Your grade in the course will be determined as follows:
The course is a non-credit course.The course grade is Pass/Fail. A combined course room activities score of 60% or above is necessary to pass the course and advance to the next preparatory course and into the MBA degree program.
First Steps to Success
To succeed in this course, take the following first steps:
Consider the following study tips for success:
Students at Thomas Edison State College are expected to exhibit the highest level of academic citizenship. In particular, students are expected to read and follow all policies, procedures, and program information guidelines contained in publications; pursue their learning goals with honesty and integrity; demonstrate that they are progressing satisfactorily and in a timely fashion by meeting course deadlines and following outlined procedures; observe a code of mutual respect in dealing with mentors, staff, and other students; behave in a manner consistent with the standards and codes of the profession in which they are practicing; keep official records updated regarding changes in name, address, telephone number, or e-mail address; and meet financial obligations in a timely manner. Students not practicing good academic citizenship may be subject to disciplinary action including suspension, dismissal, or financial holds on records.
Thomas Edison State College expects all of its students to approach their education with academic integrity—the pursuit of scholarly activity free from fraud and deception. All mentors and administrative staff members at the College insist on strict standards of academic honesty in all courses. Academic dishonesty undermines this objective. Academic dishonesty takes the following forms:
Academic dishonesty will result in disciplinary action and possible dismissal from the College. Students who submit papers that are found to be plagiarized will receive an F on the plagiarized assignment, may receive a grade of F for the course, and may face dismissal from the College.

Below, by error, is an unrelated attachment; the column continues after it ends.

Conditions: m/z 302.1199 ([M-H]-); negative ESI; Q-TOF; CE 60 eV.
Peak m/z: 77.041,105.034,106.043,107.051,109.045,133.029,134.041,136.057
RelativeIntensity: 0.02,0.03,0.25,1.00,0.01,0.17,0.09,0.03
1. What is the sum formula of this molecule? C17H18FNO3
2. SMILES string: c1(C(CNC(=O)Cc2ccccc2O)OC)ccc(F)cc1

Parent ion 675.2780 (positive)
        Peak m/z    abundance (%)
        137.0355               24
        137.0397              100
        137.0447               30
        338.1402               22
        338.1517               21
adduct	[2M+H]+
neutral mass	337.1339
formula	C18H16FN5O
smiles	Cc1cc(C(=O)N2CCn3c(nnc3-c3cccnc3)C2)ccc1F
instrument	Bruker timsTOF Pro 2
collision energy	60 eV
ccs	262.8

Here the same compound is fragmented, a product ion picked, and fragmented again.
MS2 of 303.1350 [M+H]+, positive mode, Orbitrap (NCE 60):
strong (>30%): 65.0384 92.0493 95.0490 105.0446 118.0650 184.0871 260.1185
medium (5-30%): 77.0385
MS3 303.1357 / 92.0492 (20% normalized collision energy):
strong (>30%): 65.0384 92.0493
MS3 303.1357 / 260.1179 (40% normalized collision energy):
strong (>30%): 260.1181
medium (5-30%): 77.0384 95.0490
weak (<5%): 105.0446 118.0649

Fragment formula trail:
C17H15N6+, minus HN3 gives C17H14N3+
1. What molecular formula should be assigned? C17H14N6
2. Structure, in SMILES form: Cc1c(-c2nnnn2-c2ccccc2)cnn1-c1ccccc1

A student who is charged with academic dishonesty will be given oral or written notice of the charge. If a mentor or the College official believes the infraction is serious enough to warrant referral of the case to the academic dean, or if the mentor awards a final grade of F in the course because of the infraction, the student and the mentor will be afforded formal due process.
If a student is found cheating or using unauthorized materials on an examination, he or she will automatically receive a grade of F on that examination. Students who believe they have been falsely accused of academic dishonesty should seek redress through informal discussions with the mentor, through the office of the dean, or through an executive officer of Thomas Edison State College.
Using someone else’s work as your own is plagiarism. Although it may seem like simple dishonesty, plagiarism is against the law. Thomas Edison State College takes a strong stance against plagiarism, and students found to be plagiarizing will be severely penalized. If you copy phrases, sentences, paragraphs, or whole documents word-for-word—or if you paraphrase by changing a word here and there—without identifying the author, then you are plagiarizing. Please keep in mind that this type of identification applies to Internet sources as well as to print-based sources. Copying and pasting from the Internet, without using quotation marks and without acknowledging sources, constitutes plagiarism. (For information about how to cite Internet sources, see Online Student Handbook > Academic Standards > “Citing Sources.”)
Accidentally copying the words and ideas of another writer does not excuse the charge of plagiarism. It is easy to jot down notes and ideas from many sources and then write your own paper without knowing which words are your own and which are someone else’s. It is more difficult to keep track of each and every source. However, the conscientious writer who wishes to avoid plagiarizing never fails to keep careful track of sources.
Always be aware that if you write without acknowledging the sources of your ideas, you run the risk of being charged with plagiarism.
Clearly, plagiarism, no matter the degree of the intent to deceive, defeats the purpose of education. If you plagiarize deliberately, you are not educating yourself, and you are wasting your time on courses meant to improve your skills. If you plagiarize through carelessness, you are deceiving yourself.